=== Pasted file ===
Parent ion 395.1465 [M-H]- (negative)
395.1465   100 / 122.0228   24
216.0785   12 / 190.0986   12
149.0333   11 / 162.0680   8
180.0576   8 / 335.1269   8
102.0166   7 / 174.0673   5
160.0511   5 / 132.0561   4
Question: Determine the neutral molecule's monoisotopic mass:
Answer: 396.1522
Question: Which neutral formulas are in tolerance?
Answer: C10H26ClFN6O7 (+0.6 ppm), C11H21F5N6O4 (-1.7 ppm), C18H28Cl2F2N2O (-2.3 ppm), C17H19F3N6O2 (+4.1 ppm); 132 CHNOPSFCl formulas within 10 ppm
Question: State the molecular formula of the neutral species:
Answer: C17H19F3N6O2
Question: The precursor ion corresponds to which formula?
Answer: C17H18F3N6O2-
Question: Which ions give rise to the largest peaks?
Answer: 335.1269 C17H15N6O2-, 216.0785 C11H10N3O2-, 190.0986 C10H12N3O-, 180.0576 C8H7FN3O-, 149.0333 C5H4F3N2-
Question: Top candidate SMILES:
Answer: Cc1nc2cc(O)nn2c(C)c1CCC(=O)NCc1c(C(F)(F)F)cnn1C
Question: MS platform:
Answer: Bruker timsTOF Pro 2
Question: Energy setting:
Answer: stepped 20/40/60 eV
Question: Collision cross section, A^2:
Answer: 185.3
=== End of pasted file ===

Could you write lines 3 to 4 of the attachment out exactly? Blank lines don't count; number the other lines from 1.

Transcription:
216.0785   12 / 190.0986   12
149.0333   11 / 162.0680   8